India won’t buy GE reactors lacking reference plant: DAE secretary

Sekhar Basu says the government won’t buy GE Hitachi Nuclear Energy’s reactor models that haven’t been used in nuclear power plants before


A file photo of Kudankulam Nuclear Power Plant. Photo: Mint
A file photo of Kudankulam Nuclear Power Plant. Photo: Mint

New Delhi/New York: India won’t buy GE Hitachi Nuclear Energy’s atomic reactors that haven’t been used in nuclear power plants before, the country’s top atomic-energy bureaucrat said.

“Right now they have offered us reactors that do not have a reference plant,” Sekhar Basu, secretary at India’s Department of Atomic Energy, said in a phone interview referring to the need for an operating example. “We will not buy a reactor that doesn’t have a reference plant.”

GE Hitachi has signed an accord for supplying reactors for an atomic power plant at Kovvada in India’s southern state of Andhra Pradesh. India also has pacts with Westinghouse Electric Co., Electricite de France SA and Russia’s JSC Atomstroyexport for purchasing reactors. GE Hitachi Nuclear is a venture between General Electric Co. and Hitachi Ltd.

Reference plants for Westinghouse’s AP1000 reactors and EDF’s EPR pressurized-water reactors — both destined for India — should be ready by the time the two companies start construction in the country, Basu said.

Liability risk

India’s reservations come nine months after General Electric chairman Jeffrey Immelt said his company won’t risk building a nuclear plant in India, citing the nation’s nuclear liability law, which exposes equipment suppliers to claims and litigation if there is an accident. The law has stood in the way of India’s nuclear expansion plans, as reactor suppliers including GE and Westinghouse Electric Co. weigh risks of doing business in the country.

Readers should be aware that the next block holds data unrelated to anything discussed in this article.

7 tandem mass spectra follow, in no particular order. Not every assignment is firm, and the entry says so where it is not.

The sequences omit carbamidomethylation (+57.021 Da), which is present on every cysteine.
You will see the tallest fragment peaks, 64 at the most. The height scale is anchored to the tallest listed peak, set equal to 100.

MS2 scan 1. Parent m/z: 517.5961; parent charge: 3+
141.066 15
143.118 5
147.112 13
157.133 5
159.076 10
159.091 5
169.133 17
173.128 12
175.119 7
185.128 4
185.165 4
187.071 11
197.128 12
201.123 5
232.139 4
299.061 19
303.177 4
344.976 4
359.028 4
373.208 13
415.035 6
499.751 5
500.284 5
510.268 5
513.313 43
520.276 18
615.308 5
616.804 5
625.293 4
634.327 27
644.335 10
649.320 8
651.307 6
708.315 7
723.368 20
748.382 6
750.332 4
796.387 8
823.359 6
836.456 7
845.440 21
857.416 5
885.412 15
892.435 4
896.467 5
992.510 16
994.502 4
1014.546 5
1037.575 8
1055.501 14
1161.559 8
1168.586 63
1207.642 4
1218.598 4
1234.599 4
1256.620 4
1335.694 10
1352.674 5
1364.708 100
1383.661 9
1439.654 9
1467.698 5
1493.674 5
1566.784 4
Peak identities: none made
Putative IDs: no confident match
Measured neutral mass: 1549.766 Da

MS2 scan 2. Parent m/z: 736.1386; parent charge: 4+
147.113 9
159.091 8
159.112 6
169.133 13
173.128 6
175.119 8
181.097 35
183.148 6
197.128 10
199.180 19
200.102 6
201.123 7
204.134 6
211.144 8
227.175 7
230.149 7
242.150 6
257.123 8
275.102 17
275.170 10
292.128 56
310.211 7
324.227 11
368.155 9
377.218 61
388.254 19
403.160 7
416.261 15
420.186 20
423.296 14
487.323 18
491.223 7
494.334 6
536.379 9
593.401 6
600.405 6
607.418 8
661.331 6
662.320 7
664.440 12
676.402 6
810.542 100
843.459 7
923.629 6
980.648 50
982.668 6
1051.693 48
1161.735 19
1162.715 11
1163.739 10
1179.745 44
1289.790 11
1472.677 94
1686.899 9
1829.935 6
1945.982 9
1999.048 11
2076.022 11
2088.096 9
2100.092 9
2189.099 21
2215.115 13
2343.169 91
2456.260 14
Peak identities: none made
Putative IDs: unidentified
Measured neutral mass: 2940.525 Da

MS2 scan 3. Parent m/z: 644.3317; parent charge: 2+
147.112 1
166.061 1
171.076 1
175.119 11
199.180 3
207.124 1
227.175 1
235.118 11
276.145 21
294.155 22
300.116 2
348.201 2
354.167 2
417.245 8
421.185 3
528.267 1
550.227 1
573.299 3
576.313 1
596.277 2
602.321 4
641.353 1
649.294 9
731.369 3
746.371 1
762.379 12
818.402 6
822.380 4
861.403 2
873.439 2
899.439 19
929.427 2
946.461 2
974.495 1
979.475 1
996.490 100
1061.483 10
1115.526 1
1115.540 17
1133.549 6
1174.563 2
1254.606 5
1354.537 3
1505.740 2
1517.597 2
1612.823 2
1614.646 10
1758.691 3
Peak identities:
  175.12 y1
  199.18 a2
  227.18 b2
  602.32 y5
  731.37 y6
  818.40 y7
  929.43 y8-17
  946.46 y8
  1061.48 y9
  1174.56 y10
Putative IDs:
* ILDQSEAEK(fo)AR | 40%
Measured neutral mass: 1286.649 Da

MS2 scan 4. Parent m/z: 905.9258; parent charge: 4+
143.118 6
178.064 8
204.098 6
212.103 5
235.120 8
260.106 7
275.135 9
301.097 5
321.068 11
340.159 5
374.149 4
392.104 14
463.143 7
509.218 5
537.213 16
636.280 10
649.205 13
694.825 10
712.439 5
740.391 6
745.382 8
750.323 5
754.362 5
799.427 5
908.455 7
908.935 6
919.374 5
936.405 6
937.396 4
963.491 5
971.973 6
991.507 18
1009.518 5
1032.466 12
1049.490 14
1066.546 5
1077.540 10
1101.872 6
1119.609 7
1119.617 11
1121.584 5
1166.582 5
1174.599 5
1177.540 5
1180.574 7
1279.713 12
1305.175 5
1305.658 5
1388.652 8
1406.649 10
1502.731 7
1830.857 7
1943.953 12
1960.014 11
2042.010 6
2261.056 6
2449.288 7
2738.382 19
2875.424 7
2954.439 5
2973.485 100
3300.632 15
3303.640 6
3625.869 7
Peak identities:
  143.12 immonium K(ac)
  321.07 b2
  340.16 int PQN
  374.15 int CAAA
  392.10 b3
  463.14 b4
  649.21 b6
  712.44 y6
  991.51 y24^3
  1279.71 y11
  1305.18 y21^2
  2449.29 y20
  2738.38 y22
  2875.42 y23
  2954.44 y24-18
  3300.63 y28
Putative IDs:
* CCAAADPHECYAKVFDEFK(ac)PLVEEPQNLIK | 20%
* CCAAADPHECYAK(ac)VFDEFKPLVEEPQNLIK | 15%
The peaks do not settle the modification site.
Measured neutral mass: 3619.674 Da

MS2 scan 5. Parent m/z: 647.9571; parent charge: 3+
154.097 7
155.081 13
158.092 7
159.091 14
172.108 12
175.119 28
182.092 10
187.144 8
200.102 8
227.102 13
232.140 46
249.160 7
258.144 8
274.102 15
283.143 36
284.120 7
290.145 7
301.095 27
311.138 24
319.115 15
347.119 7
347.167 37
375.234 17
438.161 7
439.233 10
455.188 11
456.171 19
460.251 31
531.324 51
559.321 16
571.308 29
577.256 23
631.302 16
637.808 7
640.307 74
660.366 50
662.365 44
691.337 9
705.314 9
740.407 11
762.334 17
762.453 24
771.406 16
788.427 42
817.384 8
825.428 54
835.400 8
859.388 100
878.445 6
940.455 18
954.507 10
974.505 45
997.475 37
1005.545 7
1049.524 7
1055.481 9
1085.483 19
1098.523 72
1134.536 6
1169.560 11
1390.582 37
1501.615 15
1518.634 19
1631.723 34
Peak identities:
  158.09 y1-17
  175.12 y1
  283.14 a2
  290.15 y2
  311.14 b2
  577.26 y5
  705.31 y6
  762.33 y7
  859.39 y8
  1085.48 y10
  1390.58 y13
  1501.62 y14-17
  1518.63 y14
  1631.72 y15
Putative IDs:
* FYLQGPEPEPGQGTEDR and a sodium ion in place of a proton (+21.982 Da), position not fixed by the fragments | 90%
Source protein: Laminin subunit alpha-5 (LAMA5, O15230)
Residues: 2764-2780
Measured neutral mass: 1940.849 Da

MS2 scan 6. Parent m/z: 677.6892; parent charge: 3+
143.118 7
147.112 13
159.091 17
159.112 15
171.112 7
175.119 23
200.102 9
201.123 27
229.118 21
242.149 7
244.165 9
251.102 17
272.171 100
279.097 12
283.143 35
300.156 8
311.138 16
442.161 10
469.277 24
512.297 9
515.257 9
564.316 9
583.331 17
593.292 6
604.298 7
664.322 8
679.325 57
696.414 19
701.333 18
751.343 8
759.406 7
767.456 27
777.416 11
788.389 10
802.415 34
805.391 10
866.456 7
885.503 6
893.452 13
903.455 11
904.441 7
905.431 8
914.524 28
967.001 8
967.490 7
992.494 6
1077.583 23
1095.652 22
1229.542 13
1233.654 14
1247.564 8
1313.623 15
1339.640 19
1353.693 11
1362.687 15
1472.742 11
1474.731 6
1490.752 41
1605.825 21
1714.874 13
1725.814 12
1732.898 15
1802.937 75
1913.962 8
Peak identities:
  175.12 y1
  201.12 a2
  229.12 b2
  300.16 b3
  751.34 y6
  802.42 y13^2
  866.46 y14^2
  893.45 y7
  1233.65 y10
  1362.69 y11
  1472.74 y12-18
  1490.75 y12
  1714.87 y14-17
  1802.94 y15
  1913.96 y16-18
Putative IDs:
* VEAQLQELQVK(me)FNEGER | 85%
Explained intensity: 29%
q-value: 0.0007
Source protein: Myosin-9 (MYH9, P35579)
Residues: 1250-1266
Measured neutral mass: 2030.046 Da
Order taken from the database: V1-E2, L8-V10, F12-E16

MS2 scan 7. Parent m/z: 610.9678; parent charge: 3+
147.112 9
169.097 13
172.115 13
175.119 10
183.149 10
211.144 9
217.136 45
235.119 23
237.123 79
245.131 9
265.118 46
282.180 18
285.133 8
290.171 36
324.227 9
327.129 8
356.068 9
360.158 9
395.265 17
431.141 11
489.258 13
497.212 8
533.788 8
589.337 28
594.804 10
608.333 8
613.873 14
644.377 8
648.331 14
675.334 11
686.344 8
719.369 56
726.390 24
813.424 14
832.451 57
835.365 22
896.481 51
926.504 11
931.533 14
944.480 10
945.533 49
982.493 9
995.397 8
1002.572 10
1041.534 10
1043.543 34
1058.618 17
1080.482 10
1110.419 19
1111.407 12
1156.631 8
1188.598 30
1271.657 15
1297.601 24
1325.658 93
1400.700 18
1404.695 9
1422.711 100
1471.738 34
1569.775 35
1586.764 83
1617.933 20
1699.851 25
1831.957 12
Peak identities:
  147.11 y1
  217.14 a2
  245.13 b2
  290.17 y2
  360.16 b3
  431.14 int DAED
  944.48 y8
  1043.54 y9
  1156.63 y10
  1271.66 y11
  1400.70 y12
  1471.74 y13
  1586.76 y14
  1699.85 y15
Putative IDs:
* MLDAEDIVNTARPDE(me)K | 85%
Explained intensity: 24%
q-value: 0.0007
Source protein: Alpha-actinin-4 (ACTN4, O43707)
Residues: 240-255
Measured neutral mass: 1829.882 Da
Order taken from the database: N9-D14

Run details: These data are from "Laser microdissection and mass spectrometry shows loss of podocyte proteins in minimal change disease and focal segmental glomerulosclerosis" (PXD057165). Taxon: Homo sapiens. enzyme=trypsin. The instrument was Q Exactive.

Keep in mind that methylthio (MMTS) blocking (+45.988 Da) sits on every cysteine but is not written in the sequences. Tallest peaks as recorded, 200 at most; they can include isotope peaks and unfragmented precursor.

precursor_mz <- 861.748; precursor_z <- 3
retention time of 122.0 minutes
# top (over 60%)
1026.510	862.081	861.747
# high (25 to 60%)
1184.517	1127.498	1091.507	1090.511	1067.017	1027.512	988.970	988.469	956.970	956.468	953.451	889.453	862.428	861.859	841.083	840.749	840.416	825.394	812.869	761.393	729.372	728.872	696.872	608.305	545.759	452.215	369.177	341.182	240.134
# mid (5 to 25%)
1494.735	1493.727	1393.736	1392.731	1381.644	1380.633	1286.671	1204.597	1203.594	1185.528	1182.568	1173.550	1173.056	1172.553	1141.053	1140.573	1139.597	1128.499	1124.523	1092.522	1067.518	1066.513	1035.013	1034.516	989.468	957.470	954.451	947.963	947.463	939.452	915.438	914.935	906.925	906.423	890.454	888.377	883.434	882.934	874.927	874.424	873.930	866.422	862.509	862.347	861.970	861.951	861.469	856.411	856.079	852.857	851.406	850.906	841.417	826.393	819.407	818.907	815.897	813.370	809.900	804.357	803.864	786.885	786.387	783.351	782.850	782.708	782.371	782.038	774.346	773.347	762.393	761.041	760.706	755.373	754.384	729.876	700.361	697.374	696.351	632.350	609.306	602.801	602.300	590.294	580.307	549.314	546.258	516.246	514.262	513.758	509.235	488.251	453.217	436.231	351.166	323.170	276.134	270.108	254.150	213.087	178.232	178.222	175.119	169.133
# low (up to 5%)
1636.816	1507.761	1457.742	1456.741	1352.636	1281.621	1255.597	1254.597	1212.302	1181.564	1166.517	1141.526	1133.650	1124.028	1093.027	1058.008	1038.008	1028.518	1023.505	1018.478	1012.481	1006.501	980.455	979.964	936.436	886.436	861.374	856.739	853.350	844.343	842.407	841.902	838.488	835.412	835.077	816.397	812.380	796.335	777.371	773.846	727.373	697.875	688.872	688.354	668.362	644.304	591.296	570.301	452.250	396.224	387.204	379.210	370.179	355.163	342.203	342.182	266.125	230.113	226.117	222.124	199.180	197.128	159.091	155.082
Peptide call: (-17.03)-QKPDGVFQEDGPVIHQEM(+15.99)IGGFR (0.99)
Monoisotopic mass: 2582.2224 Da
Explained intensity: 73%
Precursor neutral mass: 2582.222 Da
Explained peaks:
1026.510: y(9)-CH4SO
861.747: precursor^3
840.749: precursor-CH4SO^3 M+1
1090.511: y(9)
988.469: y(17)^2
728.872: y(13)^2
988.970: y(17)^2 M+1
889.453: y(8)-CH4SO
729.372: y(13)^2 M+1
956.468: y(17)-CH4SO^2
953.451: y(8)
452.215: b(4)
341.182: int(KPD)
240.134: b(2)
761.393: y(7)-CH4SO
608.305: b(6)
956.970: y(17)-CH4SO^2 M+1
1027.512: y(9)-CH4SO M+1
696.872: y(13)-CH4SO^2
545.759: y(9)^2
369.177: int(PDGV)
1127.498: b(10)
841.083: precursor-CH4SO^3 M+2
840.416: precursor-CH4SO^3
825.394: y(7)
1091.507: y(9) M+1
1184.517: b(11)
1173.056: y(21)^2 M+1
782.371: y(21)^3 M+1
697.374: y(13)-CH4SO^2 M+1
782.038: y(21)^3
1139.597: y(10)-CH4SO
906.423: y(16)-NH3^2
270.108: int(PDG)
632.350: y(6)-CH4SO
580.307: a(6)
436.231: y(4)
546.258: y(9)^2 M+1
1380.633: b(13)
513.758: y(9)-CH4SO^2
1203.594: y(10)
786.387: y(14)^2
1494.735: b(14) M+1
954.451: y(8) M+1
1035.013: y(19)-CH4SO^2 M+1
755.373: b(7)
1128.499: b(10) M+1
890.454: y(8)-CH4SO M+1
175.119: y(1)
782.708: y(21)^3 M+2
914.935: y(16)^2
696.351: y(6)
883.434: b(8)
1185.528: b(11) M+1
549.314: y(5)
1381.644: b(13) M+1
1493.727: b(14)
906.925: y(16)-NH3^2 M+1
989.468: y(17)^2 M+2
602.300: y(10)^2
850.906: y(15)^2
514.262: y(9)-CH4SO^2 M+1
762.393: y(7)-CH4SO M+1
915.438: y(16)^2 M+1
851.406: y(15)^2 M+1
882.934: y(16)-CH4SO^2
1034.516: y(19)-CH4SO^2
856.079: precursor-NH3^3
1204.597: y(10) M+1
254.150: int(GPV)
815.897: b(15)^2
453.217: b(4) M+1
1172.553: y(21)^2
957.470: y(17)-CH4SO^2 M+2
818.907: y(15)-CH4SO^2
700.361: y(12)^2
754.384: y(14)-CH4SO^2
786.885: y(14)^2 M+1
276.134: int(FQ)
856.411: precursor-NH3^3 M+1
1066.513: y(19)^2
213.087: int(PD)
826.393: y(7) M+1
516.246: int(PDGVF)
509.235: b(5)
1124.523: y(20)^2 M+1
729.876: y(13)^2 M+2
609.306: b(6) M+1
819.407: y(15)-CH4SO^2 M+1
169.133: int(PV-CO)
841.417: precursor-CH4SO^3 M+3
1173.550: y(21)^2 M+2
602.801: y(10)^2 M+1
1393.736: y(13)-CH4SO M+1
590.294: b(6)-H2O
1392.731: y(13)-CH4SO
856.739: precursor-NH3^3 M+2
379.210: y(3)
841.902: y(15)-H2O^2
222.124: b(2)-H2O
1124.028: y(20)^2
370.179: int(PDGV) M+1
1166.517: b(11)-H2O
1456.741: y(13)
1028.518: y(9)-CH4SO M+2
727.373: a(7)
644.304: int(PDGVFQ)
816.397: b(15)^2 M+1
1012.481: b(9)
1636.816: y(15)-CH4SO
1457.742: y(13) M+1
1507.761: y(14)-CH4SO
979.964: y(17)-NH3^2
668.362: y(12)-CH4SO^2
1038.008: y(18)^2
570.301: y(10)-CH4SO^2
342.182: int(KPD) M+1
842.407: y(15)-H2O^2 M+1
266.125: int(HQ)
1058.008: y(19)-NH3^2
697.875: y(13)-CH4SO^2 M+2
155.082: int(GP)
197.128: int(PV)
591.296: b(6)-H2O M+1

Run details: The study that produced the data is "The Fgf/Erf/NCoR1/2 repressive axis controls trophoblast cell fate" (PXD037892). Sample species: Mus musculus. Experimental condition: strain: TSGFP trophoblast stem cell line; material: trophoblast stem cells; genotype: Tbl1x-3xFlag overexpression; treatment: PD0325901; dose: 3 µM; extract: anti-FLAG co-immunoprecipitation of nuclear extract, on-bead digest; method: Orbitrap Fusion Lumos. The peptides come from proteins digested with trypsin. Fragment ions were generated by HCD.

“GE Hitachi continues to have a strong interest in providing our technology to India for the eventual construction of multiple” economic simplified boiling-water reactors, or ESBWRs, the company said in an e-mailed statement. “We believe the path forward requires a sustainable regulatory environment, which would include a nuclear-liability law that channels liability to plant operators consistent with global best practices.”

India plans to expand its nuclear generation capacity 10-fold by 2032, for which it needs larger, foreign-designed reactors. Earlier this year, the nation ratified the Convention on Supplementary Compensation for Nuclear Damage, or the CSC, a global treaty on nuclear liability, responding to demands from the global reactor suppliers.

First approval

Westinghouse is building four AP1000 reactors each in the US and China, while EDF is installing EPR reactors at plants in France, Finland and China. In May last year, the US. Nuclear Regulatory Commission approved construction of the first plant to use GE Hitachi’s ESBWR design.

Westinghouse will get a site in Andhra Pradesh, after the original location in the western state of Gujarat faced local opposition, Reuters reported last month, citing Ajay Jain, Andhra Pradesh’s energy secretary.

The change in location for the Westinghouse plant isn’t finalized, Basu said.

“We will announce it when it’s decided,” he said. “If GE backs out, it is possible their site in Kovvada may be given to Westinghouse.”

EDF has a pact to build a plant in the western state of Maharashtra, while the Russian-designed reactors are being used for a plant in the southern state of Tamil Nadu. Bloomberg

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